When Neil and I have a free day we make the drive over and go for a quick hike followed by some free diving in the 30′ cave. The water is COLD, but the expereince is worth it. After jumping in… seriously, jump in, it’s way to cold to ease your way in. Once you stop complaining about how cold you are… normally the first five minutes for us… you are rewarded with beautiful clear water. You can swim around the spring, but the best spot is at the head. From there you can stand up on the algae covered rocks and peer down in to the cavern. If it’s your first time I sugest watching a few people make the swim first so you know which rocks to avoid on your way out. Once you feel ready, swim down as far as you can and let the current push you out through the narrowing rock walls. This is an amazing ride. I love gliding through the water and enjoying the sunbeams piercing through the water above me. The current is swift, so your trip through only lasts a few seconds… I promise you that this is not a problem as you will gladly swim through a hundred more times that day!
Swimming through the narrow rock wall
Want a first hand look at the park before you make the trip? Make sure to watch our video below and let us know if you’ve been there!
Wether you are vacationing in Florida or have lived here all of your life, making the trip over to Crystal River is a must do! Seriously, if you haven’t taken the chilly plunge into the fresh water and rubbed the belly of a West Indian Manatee add it to your travel bucket list now! … I’ll wait here while you do.
We made the two hour drive from Orlando to Crystal River for the first time a few February’s ago. Although the springs are beautiful to visit all year long, you will have the best chance to see a plethora of sea cows in the cool winter months. This is because as the water cools manatees migrate in towards the ‘warm’ spring water and end up congregating together in large groups to eat and stay warm.
Once we arrived at the location of our tour, late as normal, we were fitted with damp wet suits, snorkels, and masks ( we always bring our own and I would suggest that if you have them you do the same). As the West Indian Manatee is protected under the Marine Mammal Act, no tour can begin without a quick safety briefing about how to not harass the manatees. Now that Neil, our captain, and I were dressed and educated it was time to head out to the rickety pontoon boat and cruise in search of a herd. Once we found one it took me no time at all to jump into the turbid freezing water and kick my way over to the large creature closest to me. I was lost in the underwater world watching him munch algae from a no-wake zone bobber. When I finally looked around to share my excitement with Neil I noticed that he was still near the boat. His trepidation about the 1,000 pound creature was understandable but the more time we spent there the more comfortable he became. As we swam away from the boat and into the actual underwater spring the grey round beasts were everywhere. The green tinted water allows for great visibility but the manatees still seam to appear out of nowhere. You can literally be floating looking for one, then when you turn around a scruffy whiskered nose is three inches from your mask. It is amazing!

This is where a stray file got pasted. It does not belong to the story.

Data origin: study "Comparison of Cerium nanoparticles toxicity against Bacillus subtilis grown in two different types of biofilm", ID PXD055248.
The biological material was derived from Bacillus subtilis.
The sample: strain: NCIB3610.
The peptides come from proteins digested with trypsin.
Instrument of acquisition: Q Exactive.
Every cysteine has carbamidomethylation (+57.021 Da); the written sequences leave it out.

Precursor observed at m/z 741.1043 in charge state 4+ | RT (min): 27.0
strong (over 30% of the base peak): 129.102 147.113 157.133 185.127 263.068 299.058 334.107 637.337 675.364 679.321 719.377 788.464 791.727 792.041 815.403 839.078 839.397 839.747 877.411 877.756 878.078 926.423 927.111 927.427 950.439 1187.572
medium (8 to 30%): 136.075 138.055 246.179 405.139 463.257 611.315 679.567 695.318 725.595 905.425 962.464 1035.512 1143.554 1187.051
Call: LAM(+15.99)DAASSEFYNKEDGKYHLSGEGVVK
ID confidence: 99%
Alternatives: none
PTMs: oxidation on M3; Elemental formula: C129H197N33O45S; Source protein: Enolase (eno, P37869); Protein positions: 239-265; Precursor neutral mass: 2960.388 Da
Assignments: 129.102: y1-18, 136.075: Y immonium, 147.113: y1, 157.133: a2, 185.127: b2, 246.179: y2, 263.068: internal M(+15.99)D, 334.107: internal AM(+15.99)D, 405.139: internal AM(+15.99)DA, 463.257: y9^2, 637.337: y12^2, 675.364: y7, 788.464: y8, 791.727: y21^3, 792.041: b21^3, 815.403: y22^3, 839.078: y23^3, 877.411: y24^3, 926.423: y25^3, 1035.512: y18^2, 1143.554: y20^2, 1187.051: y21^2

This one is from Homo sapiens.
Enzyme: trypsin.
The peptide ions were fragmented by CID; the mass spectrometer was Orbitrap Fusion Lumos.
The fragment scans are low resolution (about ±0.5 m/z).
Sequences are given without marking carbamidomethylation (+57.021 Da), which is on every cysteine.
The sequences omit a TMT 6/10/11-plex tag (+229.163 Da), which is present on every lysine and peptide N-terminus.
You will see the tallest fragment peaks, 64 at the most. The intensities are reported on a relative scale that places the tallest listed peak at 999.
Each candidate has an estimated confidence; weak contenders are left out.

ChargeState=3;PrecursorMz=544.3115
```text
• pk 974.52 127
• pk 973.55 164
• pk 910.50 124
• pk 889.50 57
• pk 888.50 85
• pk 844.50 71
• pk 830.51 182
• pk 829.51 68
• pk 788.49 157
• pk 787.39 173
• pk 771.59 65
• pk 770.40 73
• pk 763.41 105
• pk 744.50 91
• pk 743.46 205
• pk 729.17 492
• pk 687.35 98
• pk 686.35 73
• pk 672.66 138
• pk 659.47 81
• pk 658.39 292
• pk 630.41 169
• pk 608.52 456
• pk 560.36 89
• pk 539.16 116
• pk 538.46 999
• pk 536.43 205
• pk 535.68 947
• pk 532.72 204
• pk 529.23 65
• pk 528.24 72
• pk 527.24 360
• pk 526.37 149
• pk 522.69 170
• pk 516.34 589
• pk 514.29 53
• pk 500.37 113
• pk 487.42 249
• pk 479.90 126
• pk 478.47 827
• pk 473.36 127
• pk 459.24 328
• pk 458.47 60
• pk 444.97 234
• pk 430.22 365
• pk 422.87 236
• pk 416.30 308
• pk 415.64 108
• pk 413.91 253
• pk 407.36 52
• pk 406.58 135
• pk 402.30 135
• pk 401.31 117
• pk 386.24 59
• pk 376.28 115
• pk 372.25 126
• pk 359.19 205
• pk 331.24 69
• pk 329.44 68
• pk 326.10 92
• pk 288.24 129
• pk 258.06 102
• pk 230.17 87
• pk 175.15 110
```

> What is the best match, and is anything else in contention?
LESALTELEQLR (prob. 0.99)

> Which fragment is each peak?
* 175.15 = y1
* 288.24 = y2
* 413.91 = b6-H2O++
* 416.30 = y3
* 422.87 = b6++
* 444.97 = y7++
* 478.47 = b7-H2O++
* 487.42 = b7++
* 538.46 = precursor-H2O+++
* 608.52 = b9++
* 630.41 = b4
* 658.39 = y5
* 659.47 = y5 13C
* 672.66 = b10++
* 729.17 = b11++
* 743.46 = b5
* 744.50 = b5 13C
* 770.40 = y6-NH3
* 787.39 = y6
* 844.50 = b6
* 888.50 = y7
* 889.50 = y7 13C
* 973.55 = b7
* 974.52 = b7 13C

The most unforgettable moment of the day was when a curious mother and her calf rose up from below to give us a one over. At first the mother rubbed up against us while her calf watched from a distance. Her rough barnacled skin being rubbed clean by my waterlogged fingers felt amazing for the both of us; I assume because she rolled left and right under the weight of my hands. The next thing I knew she was rolling all the way over as if to say, “Ok, here’s the spot”. After rubbing her smooth belly like I would a playful dog she rested her flipper on mine as if she was trying to convince me not to stop! She began to swim away and I assumed that this was the end of our interaction, but she was just relocating to a distance where she could watch her calf receive the same spa treatment. This instantly became the new highlight of my life!
I could have stayed in that freeing cold water with them forever.. literally forever, until I died, the end, but before I knew it Neil and the Captain were motioning me towards the boat. I was sad to say good bye to these slow and comically majestic creatures but I was glad that there was hot cocoa waiting on the boat!